Bullets and Magnay fallout
This is a story about a good ol' shakedown at one of Australia’s sporting teams. I am confident it’s legally questionable and I am damn sure its ethically bankrupt. But maybe that opinion depends on whether you are the bagman.
In the early hours of a November morning some six months ago I woke in London to an urgent message from Brisbane. My brother Brett Magnay was unusually downbeat. He had sent me this: "Turns out the Bullets are not releasing Will, they don’t get any payout money as Will has been offered a lower contract. They are demanding money now or future tie ups. Devastated.’’
My basketball playing nephew Will Magnay was the NBL’s most improved player in the 2019-20 season and he had been courted by several NBA teams. The New Orleans Pelicans had tabled a two-way contract and wanted him in the US as soon as possible.
Earlier, Will had re-signed with the Brisbane Bullets on the express understanding by everyone, that it was an interim contract until he, hopefully, secured an NBA deal. Before committing, he had offered to play for the Bullets for nought, wanting to remain a free agent given the upheaval and unpredictability COVID-19 had had on the US basketball season.
Brisbane insisted on a signature, but it was clear in the contract that Will was free to go to the NBA.
Coach Andrej Lemanis even publicly remarked that Will’s contract extension had an NBA out clause. Lawyers then and since, poring over the contract, agreed. Will could leave without any penalty.
But come late November when senior Bullets executives had the paperwork to release Will for the two-way contract with Pelicans, they wouldn’t do it. From Sunday through to Wednesday, they stalled and held off signing Will’s player release form. They refused to say what their concerns were.
Then around November 25, just as pressure was exploding from the US, the Bullets said they weren’t going to release Will unless he paid a fee of around $70,000. In other words they wanted fresh cash in exchange for their signature.
The Bullets officials knew the Pelicans had a tight deadline of Thanksgiving - which was the next day – for the release to go through: the NBA needed players on the court as a matter of urgency for a compressed season that started with training on December 3 and games beginning December 22.
And the Bullets were apparently quite happy to let the clock tick down without putting pen to paper; thus destroying a young basketballer’s prospective livelihood; knowing full well there was no time for Will to begin urgent legal proceedings.
Although Will didn’t know it at the time, his stark choice was to pay this shock financial demand or forfeit his American dream.
I am still uncertain what the Bullets’ motivation was other than to save face because their officials had previously agreed a legal contract that potentially rewarded them with no money. Perhaps the board didn’t know? It certainly appeared odd.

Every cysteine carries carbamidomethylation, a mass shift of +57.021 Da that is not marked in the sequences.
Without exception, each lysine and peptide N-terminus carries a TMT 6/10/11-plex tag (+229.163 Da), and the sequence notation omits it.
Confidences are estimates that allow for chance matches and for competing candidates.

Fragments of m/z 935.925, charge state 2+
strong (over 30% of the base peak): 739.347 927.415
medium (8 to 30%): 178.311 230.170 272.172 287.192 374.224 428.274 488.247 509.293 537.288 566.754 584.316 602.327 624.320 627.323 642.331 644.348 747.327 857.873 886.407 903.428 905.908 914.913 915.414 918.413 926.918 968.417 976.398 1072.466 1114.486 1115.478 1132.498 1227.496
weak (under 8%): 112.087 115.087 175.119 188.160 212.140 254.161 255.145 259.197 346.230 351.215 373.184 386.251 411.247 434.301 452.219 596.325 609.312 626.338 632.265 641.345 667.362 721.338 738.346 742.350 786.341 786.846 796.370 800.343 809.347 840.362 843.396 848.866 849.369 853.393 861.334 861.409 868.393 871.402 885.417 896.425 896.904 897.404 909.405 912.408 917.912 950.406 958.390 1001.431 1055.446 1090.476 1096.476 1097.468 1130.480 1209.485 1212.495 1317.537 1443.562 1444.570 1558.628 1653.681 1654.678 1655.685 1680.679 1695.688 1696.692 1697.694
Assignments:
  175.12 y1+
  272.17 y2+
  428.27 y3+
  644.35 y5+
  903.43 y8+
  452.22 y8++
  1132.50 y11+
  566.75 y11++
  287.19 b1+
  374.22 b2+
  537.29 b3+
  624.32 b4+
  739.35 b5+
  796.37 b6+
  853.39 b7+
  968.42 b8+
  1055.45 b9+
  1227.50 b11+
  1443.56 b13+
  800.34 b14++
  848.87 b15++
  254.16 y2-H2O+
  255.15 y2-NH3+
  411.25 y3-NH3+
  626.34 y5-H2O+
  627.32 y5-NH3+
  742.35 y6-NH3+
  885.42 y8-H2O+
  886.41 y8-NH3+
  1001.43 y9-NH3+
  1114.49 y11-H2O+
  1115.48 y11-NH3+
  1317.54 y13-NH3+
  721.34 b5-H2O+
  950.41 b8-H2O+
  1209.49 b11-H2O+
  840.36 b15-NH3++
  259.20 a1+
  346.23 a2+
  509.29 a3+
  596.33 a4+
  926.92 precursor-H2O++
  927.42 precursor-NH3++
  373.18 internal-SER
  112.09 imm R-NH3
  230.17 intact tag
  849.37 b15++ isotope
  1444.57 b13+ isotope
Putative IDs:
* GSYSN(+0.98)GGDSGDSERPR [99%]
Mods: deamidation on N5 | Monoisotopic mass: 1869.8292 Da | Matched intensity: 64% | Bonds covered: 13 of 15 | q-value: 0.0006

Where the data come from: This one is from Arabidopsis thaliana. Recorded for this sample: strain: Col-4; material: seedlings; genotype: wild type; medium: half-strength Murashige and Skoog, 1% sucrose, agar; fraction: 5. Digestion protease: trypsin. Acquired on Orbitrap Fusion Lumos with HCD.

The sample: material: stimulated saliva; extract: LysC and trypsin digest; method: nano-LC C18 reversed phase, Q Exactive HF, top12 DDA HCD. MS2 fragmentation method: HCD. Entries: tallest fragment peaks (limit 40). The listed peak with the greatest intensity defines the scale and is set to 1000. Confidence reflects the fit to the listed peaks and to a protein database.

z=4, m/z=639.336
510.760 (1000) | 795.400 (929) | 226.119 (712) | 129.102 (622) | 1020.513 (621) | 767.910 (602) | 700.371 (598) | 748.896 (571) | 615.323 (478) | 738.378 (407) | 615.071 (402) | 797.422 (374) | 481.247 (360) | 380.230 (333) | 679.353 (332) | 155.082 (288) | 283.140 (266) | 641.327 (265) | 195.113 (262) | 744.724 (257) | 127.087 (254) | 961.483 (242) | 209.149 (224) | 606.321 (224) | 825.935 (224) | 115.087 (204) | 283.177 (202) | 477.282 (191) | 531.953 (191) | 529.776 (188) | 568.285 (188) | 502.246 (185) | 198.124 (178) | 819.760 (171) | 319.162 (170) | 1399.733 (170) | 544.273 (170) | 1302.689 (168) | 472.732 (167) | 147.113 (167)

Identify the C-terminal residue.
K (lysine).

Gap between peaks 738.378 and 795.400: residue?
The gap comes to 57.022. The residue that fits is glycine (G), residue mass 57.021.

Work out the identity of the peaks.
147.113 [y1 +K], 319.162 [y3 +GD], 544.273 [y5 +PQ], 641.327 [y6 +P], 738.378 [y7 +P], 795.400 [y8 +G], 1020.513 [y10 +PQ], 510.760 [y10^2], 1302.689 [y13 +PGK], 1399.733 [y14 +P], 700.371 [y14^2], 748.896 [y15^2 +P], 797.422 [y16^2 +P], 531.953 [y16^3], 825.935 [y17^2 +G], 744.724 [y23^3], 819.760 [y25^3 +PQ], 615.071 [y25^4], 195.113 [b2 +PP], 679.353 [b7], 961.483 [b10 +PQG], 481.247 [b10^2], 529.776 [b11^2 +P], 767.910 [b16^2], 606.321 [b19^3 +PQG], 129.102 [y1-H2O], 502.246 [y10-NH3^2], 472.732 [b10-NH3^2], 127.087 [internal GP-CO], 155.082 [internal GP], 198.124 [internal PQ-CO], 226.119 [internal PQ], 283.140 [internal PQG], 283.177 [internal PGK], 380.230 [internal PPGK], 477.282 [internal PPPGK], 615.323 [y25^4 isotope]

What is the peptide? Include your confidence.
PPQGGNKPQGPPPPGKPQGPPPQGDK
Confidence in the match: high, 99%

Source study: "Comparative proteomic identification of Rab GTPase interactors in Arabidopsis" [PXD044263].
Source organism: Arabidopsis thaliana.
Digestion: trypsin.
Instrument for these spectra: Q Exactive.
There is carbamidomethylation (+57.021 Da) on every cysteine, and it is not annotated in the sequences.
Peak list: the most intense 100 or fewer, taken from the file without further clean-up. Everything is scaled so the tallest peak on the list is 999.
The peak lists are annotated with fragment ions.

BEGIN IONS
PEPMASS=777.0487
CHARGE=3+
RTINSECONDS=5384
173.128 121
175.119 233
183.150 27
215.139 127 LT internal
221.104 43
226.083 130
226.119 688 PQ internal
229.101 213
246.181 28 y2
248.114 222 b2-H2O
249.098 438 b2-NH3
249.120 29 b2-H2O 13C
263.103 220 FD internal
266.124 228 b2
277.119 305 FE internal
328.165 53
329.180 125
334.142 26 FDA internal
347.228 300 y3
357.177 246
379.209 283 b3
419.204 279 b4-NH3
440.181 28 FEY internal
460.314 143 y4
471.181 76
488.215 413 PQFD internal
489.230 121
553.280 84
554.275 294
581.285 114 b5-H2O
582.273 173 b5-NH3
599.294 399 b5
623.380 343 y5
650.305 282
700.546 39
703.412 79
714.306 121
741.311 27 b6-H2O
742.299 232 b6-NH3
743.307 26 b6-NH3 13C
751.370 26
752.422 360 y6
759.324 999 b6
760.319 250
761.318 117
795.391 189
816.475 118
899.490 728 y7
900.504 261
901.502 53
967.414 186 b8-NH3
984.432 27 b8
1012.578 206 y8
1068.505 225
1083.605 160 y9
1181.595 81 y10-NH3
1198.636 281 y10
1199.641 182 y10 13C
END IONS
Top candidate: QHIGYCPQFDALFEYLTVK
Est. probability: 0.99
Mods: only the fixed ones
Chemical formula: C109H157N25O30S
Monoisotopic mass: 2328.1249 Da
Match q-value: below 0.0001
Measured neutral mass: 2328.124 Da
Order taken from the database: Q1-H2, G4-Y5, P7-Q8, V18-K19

But I know this. Throughout that November day in between writing stories on Meghan Markle’s miscarriage and the wonderful release of Dr Kylie Moore-Gilbert from her Iranian hell hole, I was scrambling my bank account to find the fastest international transfers to contribute to my nephew’s future career.
There was less than 24 hours to agree a hefty sum for a Bullets signature that I, and others believed, should have been freely given.
Calls bounced around the world. A restored car was readied to send to the wholesale auctions in Brisbane to raise immediate funds. Friends and family poised to chip in.
Incredibly, throughout those tense negotiations Will was oblivious to the drama. Both his Melbourne agent and his father wanted it sorted so he could continue to concentrate on his training, and Will was blissfully unaware of the backroom dramas. He was head down trying to get his US visa organised.
On that Wednesday, Will was even ringing various Bullets officials – some of whom he has known for 10 years and whom he regarded as mentors – to try to get details for a COVID-19 test, but was perplexed as to why no one was taking his calls or responding to messages.
But of course, by Thursday morning he discovered their volte-face when presented with paperwork to pay the money. He was utterly shocked and shattered.
That Will – a most generous person – only thanked his teammates and fans in the official release announcing his departure from the Bullets, was telling.
Fast forward six months and the aftermath of that November day is playing out while Will is in a Sydney hotel room in quarantine. Incredibly, after Brisbane’s astonishing corporate bullying, the Bullets were maintaining that Will was tied to them as he sought to play for the Perth Wildcats.
In the past few days a new contract between the NBL, the Perth Wildcats, the Bullets and Will has been formulated which supersedes all of the previous nonsense.
Yet through all this I know someone was rumbled.
Who of Australia’s star players will now commit to a domestic player’s contract knowing of such an imbalance of power? While the financial amount is not the issue, for top basketballers’ potential earning capacities are huge; the most basic human principle of freedom is.
And the Bullets, who had the chance to trumpet a fantastic NBL to NBA pathway for Australian players, have fallen disgracefully short.
JACQUELIN MAGNAY; EUROPE CORRESPONDENT